Replacing bicycle light batteries is largely a matter of the brand and model of the light, as well as the type of batteries it uses. While some bicycle lights use standard AA batteries, others require NiMH or Li-ion rechargeable batteries, or pairs of disc batteries. Different bike lights also have widely different methods for removing the casing in order to get to the batteries to be replaced. Batteries for different bicycle lights do not all have the same replacement frequency. Some batteries may only last a few weeks or months, while recent technology has increased battery life of some types to a year or longer. Lastly, some bicycle lights must use an external battery pack to supply them with power. Assuming your bicycle light affixes to the handlebars and uses an internal battery, its replacement is not difficult.
Step 1: Remove Light from Bracket
Once you realize that the battery in your bicycle light is dead and either needs replacing or recharging, remove it from its mounting bracket. How this is done will depend on the light. Some have a button you press to release its lock, while others simply slide off a track.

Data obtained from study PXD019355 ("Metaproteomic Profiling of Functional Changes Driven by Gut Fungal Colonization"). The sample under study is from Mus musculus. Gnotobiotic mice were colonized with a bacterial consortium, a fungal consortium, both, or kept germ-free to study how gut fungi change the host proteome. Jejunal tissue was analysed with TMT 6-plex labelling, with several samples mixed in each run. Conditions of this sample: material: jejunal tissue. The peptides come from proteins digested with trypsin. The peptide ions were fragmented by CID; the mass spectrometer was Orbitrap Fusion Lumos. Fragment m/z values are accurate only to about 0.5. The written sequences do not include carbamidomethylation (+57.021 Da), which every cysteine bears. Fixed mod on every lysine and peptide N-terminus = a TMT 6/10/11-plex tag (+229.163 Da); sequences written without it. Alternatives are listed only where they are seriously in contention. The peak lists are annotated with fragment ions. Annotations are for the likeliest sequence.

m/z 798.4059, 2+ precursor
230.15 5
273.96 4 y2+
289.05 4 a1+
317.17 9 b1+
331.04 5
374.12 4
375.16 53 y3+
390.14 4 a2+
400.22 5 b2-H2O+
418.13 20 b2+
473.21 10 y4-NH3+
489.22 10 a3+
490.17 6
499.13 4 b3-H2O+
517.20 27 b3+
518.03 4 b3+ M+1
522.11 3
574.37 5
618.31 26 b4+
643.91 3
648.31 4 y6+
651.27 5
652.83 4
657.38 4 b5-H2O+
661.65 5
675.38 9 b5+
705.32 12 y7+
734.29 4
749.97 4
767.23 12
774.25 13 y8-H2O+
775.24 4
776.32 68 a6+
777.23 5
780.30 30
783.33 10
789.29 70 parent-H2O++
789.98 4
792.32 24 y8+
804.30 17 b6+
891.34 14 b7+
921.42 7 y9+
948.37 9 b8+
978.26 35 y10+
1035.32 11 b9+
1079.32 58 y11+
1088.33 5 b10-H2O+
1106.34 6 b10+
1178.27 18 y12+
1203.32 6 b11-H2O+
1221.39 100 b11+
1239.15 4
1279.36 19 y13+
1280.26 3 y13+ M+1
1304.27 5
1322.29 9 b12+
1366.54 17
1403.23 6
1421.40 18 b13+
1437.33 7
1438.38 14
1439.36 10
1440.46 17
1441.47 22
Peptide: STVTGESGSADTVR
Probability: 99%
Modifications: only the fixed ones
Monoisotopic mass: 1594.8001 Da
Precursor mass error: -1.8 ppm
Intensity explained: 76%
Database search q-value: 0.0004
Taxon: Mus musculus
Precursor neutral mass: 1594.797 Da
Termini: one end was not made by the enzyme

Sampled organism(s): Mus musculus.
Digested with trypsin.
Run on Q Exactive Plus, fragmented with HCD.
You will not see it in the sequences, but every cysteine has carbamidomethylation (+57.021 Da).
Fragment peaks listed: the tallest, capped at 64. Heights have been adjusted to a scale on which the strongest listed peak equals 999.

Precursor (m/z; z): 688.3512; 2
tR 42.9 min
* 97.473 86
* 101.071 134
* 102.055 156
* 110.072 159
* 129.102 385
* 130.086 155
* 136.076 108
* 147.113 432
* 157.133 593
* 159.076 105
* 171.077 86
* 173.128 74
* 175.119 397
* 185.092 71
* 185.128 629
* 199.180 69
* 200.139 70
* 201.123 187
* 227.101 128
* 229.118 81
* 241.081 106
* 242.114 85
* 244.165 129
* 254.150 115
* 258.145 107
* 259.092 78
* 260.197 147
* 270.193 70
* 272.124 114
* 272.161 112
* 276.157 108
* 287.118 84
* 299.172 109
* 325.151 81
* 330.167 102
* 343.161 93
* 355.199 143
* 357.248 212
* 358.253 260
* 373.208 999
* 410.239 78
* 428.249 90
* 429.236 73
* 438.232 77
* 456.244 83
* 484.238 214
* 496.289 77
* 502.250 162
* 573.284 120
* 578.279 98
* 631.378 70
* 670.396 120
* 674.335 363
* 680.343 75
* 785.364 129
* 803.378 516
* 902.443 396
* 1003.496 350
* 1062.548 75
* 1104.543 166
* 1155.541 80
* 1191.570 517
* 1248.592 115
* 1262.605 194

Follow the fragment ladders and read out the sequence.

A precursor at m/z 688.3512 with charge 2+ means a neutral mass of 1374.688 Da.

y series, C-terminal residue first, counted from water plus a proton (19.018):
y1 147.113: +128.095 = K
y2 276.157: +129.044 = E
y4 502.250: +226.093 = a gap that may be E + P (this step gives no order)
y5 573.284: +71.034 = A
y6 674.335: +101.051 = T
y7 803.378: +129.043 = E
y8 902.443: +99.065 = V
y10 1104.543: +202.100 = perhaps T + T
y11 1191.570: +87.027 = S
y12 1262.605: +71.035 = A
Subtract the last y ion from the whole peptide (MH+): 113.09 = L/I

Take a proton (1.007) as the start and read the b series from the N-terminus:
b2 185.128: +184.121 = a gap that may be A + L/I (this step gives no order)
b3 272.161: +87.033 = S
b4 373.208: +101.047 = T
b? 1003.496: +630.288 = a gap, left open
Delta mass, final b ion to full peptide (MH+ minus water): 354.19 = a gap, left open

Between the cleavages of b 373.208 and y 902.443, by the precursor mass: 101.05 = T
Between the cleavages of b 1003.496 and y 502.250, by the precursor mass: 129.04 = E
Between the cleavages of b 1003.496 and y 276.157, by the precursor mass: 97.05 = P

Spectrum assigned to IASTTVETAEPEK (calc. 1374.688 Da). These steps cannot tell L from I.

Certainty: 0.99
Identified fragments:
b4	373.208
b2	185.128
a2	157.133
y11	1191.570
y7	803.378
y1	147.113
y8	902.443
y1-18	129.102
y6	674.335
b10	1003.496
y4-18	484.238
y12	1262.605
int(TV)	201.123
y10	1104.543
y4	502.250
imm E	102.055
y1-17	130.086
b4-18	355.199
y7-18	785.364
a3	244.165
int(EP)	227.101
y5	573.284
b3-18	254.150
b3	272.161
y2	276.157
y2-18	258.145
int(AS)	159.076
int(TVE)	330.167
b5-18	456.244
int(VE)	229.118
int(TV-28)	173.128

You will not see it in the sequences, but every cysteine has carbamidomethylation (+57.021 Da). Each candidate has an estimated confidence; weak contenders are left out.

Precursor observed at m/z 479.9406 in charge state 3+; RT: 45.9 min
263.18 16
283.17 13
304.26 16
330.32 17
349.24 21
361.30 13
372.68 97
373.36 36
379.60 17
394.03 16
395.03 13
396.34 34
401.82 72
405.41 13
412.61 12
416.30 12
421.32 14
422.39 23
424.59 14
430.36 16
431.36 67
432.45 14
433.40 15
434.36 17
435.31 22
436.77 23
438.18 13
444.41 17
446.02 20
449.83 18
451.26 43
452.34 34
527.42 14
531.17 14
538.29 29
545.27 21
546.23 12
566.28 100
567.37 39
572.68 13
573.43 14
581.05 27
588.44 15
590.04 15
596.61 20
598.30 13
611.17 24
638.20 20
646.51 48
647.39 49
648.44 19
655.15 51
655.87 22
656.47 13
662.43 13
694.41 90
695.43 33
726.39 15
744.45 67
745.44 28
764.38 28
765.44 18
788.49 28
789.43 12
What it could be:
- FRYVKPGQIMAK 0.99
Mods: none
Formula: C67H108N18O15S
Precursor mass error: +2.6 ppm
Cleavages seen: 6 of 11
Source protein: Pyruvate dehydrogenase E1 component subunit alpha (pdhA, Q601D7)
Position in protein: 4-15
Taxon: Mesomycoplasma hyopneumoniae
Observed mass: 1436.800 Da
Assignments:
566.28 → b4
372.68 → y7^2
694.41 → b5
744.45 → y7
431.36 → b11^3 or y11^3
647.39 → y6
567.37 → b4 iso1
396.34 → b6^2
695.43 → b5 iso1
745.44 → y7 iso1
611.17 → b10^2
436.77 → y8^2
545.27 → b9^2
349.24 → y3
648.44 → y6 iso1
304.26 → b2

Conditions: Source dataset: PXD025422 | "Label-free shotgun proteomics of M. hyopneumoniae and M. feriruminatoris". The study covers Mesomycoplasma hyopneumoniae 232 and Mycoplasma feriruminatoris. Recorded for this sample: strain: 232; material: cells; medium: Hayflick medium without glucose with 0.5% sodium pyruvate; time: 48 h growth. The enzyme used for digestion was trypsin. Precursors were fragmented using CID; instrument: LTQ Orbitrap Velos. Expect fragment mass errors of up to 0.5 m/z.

Step 2: Open Light Casing
This procedure also depends on the construction of the bicycle light. While some bicycle lights have a cap attached to the main shaft of the light, others come with a casing that snaps into place over the internal mechanism and battery chamber. Those with caps usually have to be twisted from their locked state to open them up, sort of like an aspirin bottle. Depending on the quality of the light, they can be quite securely fastened. Bicycle light covers that snap into place will have a small opening at one end. Into this tab place a flathead screwdriver. You can also use a coin that is not too thick. Once in, use the leverage to pop the case in two. Whichever method your bicycle light uses, the batteries will then be visible and can be removed.
Step 3: Remove and Replace the Batteries
When you get the batteries out of their chamber, you can either replace them or recharge them. Some lights use NiMH or NiCAD batteries that are rechargeable. Newer lights may have Li-ion batteries that are also rechargeable. After enough recharges, though, even they will have to be replaced. When replacing, match the old battery with a new set just like it. If the light uses disc batteries, make sure the replacements are of the right size and voltage.
Step 4: Reassemble Bicycle Light
Once the batteries have been replaced and slid back into their chamber, either reattach the snap-together halves of the light casing or cap to the main shaft of the light. Turn the light on to make the batteries are in correctly and operational. Slide the light back onto its track on the mounting bracket.
Just like that, your bicycle light batteries have been replaced. Now that you know how to get inside of the light, replacement of the batteries in the future will be easy.